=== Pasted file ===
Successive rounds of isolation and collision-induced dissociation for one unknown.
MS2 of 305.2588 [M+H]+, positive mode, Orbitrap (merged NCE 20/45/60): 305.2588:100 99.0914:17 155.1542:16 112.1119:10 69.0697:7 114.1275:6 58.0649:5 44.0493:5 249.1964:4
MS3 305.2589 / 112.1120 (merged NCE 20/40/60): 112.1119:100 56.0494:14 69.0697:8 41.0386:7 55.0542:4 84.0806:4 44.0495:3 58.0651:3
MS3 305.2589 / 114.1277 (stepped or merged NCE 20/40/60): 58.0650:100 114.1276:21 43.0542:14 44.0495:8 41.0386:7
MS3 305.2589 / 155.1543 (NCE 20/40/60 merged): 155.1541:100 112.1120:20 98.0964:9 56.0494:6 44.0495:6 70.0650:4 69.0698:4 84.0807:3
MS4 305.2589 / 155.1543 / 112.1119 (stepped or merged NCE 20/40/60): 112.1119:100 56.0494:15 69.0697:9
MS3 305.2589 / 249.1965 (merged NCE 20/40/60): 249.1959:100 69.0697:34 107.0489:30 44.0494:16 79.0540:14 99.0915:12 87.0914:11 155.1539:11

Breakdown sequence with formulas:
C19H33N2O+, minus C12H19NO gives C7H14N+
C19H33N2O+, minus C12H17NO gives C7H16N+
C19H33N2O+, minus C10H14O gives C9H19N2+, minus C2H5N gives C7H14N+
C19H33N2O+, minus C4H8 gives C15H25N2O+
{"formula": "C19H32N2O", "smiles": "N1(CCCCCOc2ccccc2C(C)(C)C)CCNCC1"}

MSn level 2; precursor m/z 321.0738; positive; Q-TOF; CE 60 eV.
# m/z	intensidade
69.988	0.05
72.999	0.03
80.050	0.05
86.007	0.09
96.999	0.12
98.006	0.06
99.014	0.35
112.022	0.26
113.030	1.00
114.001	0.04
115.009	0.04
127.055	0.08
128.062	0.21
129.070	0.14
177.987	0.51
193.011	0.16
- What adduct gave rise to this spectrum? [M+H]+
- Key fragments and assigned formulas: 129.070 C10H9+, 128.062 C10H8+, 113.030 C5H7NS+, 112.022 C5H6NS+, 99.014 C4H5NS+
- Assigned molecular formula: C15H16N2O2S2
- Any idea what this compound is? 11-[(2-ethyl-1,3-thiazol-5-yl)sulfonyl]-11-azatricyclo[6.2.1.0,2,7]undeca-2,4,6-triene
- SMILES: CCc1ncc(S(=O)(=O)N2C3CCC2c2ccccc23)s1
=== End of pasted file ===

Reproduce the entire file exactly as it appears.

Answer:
Successive rounds of isolation and collision-induced dissociation for one unknown.
MS2 of 305.2588 [M+H]+, positive mode, Orbitrap (merged NCE 20/45/60): 305.2588:100 99.0914:17 155.1542:16 112.1119:10 69.0697:7 114.1275:6 58.0649:5 44.0493:5 249.1964:4
MS3 305.2589 / 112.1120 (merged NCE 20/40/60): 112.1119:100 56.0494:14 69.0697:8 41.0386:7 55.0542:4 84.0806:4 44.0495:3 58.0651:3
MS3 305.2589 / 114.1277 (stepped or merged NCE 20/40/60): 58.0650:100 114.1276:21 43.0542:14 44.0495:8 41.0386:7
MS3 305.2589 / 155.1543 (NCE 20/40/60 merged): 155.1541:100 112.1120:20 98.0964:9 56.0494:6 44.0495:6 70.0650:4 69.0698:4 84.0807:3
MS4 305.2589 / 155.1543 / 112.1119 (stepped or merged NCE 20/40/60): 112.1119:100 56.0494:15 69.0697:9
MS3 305.2589 / 249.1965 (merged NCE 20/40/60): 249.1959:100 69.0697:34 107.0489:30 44.0494:16 79.0540:14 99.0915:12 87.0914:11 155.1539:11

Breakdown sequence with formulas:
C19H33N2O+, minus C12H19NO gives C7H14N+
C19H33N2O+, minus C12H17NO gives C7H16N+
C19H33N2O+, minus C10H14O gives C9H19N2+, minus C2H5N gives C7H14N+
C19H33N2O+, minus C4H8 gives C15H25N2O+
{"formula": "C19H32N2O", "smiles": "N1(CCCCCOc2ccccc2C(C)(C)C)CCNCC1"}

MSn level 2; precursor m/z 321.0738; positive; Q-TOF; CE 60 eV.
# m/z	intensidade
69.988	0.05
72.999	0.03
80.050	0.05
86.007	0.09
96.999	0.12
98.006	0.06
99.014	0.35
112.022	0.26
113.030	1.00
114.001	0.04
115.009	0.04
127.055	0.08
128.062	0.21
129.070	0.14
177.987	0.51
193.011	0.16
- What adduct gave rise to this spectrum? [M+H]+
- Key fragments and assigned formulas: 129.070 C10H9+, 128.062 C10H8+, 113.030 C5H7NS+, 112.022 C5H6NS+, 99.014 C4H5NS+
- Assigned molecular formula: C15H16N2O2S2
- Any idea what this compound is? 11-[(2-ethyl-1,3-thiazol-5-yl)sulfonyl]-11-azatricyclo[6.2.1.0,2,7]undeca-2,4,6-triene
- SMILES: CCc1ncc(S(=O)(=O)N2C3CCC2c2ccccc23)s1